SERMON TITLE: “The Serenity Prayer: The Courage to Change the Things I Can”
SERMON TEXT: 1 Samuel 25:2-8, 14-20, and 32-35
PREACHER: Rev. Kim James
OCCASION: March 21, 2021, at First UMC
God, . . . grant me . . . the serenity to accept the things I cannot change,
. . . the courage to change the things I can, . . .
and the wisdom to distinguish the one from the other. Amen.
Have you been working on your income taxes? For the past 15 years or so, I took or mailed my tax information to the same CPA in Colorado. For most of those years, he did a fine job. But for the past few years, I had slightly decreasing confidence that he was doing things correctly. Then, last year, my dissatisfaction rose to a new high. I don’t know if my CPA was suffering from a mental decline, if the onset of the COVID pandemic threw him off, or if he just didn’t value my business anymore. But I decided then that I would have to do something different this year. I would have to make a change.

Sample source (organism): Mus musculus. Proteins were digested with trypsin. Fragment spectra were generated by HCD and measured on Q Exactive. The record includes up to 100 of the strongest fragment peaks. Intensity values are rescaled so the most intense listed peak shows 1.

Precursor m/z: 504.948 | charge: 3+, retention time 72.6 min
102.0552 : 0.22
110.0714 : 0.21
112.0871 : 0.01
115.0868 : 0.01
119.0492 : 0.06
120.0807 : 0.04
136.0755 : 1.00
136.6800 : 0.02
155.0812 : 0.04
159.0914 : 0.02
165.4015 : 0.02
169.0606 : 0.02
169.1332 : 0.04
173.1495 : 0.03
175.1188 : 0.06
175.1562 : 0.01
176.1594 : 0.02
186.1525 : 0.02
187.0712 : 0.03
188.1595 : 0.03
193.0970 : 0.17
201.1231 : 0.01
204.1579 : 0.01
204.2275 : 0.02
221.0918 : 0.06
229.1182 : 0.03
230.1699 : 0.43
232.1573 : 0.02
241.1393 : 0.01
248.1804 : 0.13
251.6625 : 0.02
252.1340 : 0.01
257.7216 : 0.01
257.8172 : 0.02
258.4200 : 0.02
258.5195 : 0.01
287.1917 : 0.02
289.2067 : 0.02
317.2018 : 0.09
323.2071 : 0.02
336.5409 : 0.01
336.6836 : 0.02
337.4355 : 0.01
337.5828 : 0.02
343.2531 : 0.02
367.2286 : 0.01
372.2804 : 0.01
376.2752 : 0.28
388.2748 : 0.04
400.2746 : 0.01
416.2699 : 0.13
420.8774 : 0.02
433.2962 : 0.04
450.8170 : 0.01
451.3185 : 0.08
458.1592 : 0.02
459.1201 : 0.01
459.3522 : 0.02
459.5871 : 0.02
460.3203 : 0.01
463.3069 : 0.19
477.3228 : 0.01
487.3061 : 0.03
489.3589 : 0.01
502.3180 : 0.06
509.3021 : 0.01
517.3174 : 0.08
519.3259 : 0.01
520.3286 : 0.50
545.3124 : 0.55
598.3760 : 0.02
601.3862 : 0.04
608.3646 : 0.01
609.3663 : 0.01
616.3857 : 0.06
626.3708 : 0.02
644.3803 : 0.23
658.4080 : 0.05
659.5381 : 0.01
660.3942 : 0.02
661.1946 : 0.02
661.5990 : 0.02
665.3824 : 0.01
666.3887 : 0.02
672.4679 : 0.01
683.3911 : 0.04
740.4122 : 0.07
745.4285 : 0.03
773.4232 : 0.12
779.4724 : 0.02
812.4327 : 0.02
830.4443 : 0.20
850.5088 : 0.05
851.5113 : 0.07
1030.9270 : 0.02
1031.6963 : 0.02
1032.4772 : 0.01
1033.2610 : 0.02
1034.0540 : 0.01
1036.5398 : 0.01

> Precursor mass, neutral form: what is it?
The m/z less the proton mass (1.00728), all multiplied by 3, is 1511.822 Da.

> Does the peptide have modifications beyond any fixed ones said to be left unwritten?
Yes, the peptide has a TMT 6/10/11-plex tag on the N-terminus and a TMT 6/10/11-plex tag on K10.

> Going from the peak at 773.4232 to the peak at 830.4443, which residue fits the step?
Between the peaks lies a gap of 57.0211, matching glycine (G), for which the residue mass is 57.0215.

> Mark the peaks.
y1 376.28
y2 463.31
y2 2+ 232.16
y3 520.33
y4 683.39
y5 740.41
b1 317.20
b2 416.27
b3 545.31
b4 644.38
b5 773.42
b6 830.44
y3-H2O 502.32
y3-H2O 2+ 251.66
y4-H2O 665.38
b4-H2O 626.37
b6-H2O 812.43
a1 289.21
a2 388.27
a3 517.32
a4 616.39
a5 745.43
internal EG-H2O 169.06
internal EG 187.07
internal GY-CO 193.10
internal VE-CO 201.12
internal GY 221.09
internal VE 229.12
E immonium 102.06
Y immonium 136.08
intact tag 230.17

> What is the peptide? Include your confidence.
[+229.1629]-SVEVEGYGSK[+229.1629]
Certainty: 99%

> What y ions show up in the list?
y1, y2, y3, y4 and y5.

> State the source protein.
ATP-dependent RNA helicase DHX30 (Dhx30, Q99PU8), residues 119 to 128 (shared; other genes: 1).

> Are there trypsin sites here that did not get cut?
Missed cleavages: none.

Of course, change is often scary, especially when it has to do with income taxes. I don’t know if you realize this, but clergy taxes are uniquely complicated. Most tax preparers have no familiarity with the specific rules about clergy. And in Utah, where there aren’t nearly as many professional ministers, the problem is even greater. So I have to admit that, over the past couple months, I was tempted to resort to the old CPA. But I consulted with some colleagues about the software they use, I did some other online research, and I worked up my courage to file my taxes myself. That change was a stretch for me, but I think it all turned out OK. In fact, I feel pretty good about gathering up the courage to make that change.
During this Lenten season, we’ve been working our way through the words and phrases of The Serenity Prayer. We began by talking about “God.” Then we moved on to “grant me” and “serenity.” Last Sunday, we talked about the peace that comes to us when we “accept the things [we] cannot change.” Today, we’ve come to the line about courage. Let’s dig into this Old Testament story from First Samuel 25 and see what we can learn about “the courage to change the things I can.”